What Boyne is here doing is nothing new, that is, trying to make of the early church, its emerging scripture and traditions, a systematic presentation of the matters of interest to 21st century minds. It is clear that the writers of the New Testament had as a primary interest the spread of the gospel of Jesus Christ to what was understood to be "the ends of the earth".
It is for that reason that we know the Acts of the Apostles take us through the spread of the gospel to Rome, the then centre of civilisation, and leave us wondering about the fate of the imprisoned Paul while he was there. At the same time, to posit that the Christians had no interest in the birth of Jesus for nearly 200 years is a fallacy, for the reason that the three synoptic gospels present us with the narrative of the birth of Jesus, the earliest of them, St Mark, being attributed to a date of 68 AD.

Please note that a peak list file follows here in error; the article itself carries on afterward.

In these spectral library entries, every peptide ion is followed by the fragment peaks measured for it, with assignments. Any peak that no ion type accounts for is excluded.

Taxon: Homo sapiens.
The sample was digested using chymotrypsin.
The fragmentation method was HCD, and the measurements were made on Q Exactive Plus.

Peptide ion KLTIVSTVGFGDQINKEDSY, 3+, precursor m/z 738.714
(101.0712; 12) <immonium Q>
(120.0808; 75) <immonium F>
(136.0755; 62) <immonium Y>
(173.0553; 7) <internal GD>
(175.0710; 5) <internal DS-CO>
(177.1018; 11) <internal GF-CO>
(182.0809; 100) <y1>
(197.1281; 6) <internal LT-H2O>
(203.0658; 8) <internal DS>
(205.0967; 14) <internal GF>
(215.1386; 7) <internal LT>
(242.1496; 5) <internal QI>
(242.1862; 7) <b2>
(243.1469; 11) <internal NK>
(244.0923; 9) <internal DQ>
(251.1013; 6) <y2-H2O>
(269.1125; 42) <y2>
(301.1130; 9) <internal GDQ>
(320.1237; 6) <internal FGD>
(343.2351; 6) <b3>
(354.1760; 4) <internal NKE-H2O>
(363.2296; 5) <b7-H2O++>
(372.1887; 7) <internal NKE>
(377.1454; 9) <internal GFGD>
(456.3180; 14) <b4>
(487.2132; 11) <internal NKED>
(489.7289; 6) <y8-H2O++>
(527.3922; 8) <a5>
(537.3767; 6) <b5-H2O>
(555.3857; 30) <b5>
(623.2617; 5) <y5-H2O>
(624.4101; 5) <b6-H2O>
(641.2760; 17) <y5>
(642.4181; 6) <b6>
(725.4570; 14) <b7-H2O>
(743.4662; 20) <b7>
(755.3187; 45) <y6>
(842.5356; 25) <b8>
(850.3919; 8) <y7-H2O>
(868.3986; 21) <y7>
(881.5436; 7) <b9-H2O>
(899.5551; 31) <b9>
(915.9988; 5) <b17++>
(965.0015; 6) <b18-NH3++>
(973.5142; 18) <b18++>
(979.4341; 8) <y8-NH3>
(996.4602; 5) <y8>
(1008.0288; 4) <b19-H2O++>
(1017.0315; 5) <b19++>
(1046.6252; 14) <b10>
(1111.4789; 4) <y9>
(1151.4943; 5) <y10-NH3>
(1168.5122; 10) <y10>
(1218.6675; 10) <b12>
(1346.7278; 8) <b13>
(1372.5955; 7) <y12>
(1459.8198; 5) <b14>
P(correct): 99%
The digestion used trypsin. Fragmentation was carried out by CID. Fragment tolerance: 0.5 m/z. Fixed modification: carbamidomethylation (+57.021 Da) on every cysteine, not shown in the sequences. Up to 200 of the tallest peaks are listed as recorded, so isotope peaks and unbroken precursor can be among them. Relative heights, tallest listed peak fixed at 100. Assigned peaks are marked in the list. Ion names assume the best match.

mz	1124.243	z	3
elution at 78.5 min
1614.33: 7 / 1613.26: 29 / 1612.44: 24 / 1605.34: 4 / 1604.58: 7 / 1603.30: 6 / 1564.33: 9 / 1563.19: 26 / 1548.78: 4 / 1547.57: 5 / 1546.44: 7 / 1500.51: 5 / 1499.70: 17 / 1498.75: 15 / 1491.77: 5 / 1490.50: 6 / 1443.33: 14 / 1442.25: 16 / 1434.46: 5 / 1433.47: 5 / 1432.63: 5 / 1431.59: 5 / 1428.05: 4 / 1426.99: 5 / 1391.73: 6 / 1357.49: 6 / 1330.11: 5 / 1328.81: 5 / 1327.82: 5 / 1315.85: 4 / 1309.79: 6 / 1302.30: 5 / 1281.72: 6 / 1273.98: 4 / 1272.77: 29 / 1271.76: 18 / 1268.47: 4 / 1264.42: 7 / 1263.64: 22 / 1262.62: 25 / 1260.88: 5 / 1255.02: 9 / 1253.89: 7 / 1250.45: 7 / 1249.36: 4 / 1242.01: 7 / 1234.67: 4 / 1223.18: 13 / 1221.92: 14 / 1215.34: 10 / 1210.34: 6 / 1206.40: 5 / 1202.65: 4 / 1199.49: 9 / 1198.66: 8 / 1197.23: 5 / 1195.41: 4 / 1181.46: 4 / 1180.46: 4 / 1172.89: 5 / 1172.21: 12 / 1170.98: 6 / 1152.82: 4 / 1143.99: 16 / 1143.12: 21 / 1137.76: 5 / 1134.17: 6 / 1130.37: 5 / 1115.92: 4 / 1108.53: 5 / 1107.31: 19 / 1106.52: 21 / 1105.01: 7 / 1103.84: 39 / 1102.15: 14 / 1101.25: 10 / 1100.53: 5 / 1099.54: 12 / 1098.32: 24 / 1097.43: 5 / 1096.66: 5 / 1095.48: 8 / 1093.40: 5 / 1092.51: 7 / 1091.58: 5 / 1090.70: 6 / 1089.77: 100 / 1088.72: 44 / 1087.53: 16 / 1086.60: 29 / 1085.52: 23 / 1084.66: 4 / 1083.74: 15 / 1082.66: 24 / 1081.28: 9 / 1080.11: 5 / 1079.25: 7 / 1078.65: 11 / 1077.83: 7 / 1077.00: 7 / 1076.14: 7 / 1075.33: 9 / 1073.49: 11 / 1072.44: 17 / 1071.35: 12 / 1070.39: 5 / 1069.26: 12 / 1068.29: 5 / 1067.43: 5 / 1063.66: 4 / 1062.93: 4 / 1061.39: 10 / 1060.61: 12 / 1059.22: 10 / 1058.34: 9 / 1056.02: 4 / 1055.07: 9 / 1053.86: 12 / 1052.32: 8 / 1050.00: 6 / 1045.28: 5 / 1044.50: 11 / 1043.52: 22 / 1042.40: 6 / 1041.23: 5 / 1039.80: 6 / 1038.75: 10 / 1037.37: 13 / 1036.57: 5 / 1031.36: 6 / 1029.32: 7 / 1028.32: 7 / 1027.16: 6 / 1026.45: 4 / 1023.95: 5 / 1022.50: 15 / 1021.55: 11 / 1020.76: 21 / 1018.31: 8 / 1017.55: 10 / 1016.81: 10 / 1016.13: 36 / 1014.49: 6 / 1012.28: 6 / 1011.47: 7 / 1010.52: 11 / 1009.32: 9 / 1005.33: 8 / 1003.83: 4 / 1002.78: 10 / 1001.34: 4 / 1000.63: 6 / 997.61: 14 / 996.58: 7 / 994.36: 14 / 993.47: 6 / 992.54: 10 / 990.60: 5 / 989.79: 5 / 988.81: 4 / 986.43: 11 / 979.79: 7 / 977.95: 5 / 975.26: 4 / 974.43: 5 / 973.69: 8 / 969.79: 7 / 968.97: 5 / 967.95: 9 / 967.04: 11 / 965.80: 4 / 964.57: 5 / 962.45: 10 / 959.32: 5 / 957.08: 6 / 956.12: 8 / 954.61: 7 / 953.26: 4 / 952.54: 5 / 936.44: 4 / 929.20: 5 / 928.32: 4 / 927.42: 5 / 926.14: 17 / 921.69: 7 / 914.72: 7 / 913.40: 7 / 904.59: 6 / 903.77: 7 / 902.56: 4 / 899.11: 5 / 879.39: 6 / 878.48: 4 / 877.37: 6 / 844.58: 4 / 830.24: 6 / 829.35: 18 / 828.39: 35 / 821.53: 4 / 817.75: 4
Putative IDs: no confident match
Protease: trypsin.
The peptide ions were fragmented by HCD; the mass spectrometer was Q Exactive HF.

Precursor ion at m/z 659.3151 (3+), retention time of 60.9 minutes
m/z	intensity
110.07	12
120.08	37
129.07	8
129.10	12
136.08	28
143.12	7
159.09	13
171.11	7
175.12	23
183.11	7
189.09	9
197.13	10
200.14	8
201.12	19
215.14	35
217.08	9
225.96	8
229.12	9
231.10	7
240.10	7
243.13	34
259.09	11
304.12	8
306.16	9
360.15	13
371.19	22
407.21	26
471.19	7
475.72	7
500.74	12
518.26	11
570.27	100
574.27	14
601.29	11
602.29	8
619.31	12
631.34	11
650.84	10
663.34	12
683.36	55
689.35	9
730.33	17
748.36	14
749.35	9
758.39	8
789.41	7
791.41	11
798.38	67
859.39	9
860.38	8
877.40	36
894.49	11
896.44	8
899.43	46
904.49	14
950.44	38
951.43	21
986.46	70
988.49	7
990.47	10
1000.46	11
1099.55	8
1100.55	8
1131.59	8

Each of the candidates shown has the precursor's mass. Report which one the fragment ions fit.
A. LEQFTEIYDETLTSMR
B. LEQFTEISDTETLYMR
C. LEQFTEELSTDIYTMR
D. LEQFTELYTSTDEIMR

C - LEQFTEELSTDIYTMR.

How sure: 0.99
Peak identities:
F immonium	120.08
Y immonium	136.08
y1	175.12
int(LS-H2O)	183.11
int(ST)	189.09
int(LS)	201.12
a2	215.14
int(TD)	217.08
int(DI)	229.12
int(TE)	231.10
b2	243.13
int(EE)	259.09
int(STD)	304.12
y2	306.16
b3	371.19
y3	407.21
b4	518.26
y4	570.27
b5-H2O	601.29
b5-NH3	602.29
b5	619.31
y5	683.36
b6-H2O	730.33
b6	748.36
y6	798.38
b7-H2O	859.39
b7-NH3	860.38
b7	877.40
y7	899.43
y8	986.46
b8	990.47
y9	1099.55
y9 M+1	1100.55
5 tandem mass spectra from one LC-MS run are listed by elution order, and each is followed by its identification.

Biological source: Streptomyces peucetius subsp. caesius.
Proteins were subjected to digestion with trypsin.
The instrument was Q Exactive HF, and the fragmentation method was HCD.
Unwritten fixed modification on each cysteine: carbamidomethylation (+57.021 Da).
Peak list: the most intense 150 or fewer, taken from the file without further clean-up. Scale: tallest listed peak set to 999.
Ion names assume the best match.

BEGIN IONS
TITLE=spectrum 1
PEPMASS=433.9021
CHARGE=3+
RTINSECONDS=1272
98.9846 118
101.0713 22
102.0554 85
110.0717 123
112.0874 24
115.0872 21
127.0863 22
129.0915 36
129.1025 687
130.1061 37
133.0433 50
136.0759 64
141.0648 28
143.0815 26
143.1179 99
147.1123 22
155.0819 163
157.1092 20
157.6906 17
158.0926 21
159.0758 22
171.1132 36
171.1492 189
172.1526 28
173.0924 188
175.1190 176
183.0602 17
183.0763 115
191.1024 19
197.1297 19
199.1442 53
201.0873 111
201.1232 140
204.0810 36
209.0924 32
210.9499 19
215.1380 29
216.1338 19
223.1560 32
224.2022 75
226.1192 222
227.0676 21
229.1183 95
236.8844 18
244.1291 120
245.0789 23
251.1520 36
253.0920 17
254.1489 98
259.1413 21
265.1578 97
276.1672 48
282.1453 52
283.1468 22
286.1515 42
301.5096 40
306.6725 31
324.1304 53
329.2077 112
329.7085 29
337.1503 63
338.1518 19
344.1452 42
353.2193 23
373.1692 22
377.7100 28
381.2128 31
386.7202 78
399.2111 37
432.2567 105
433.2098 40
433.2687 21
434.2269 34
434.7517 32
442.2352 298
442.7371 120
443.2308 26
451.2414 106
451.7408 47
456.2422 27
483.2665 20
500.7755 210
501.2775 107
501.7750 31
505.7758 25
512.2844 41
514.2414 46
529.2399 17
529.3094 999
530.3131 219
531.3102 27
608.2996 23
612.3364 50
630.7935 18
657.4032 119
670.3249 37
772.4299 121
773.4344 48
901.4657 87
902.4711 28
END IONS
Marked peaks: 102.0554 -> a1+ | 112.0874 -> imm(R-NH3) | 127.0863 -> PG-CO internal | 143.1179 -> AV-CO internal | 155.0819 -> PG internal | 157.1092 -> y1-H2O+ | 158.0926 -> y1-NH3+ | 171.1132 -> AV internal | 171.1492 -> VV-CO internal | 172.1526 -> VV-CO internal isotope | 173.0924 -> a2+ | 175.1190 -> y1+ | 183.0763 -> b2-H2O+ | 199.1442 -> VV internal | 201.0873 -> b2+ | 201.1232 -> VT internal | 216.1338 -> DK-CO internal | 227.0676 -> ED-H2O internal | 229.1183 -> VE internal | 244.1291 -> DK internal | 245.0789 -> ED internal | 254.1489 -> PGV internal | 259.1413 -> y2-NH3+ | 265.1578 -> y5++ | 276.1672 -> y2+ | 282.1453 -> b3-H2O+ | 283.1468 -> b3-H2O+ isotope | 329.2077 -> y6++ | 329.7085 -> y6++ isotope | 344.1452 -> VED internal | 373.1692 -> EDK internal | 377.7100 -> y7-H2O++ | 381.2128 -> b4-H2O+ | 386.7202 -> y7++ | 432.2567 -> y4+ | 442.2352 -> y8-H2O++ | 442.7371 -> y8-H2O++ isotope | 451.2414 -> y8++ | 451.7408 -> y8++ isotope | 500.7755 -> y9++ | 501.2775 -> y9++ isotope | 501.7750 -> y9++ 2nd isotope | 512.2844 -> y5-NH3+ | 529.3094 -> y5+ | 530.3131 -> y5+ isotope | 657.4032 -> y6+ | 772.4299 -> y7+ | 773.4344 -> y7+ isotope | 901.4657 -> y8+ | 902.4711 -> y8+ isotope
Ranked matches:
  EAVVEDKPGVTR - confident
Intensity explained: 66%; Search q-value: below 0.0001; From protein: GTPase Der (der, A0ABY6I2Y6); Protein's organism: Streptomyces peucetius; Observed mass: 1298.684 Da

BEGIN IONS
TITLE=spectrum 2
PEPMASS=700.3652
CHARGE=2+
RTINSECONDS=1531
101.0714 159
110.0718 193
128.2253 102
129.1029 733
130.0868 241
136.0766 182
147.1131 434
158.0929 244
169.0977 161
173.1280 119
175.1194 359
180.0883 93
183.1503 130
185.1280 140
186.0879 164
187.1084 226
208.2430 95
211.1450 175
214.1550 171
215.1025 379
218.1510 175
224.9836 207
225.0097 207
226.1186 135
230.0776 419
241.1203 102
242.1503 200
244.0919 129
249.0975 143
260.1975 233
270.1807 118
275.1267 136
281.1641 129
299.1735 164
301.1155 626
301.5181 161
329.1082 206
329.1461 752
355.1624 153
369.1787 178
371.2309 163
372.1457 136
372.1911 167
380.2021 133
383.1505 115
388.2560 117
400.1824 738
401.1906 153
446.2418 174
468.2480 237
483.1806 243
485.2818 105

If there was no interest in the birth of Jesus, why would the evangelists bother to present us with the birth narratives? Furthermore, John's gospel — which constitutes more of a philosophical reflection on the life, death, and resurrection of Jesus — begins with a reflection on the birth of Jesus in John 1:1-18.
Boyne attributes the origin of the celebration of Christmas to anti-semitic sentiments in the Gentile church which emerged in Rome and which was consolidated by the Roman Catholic Church.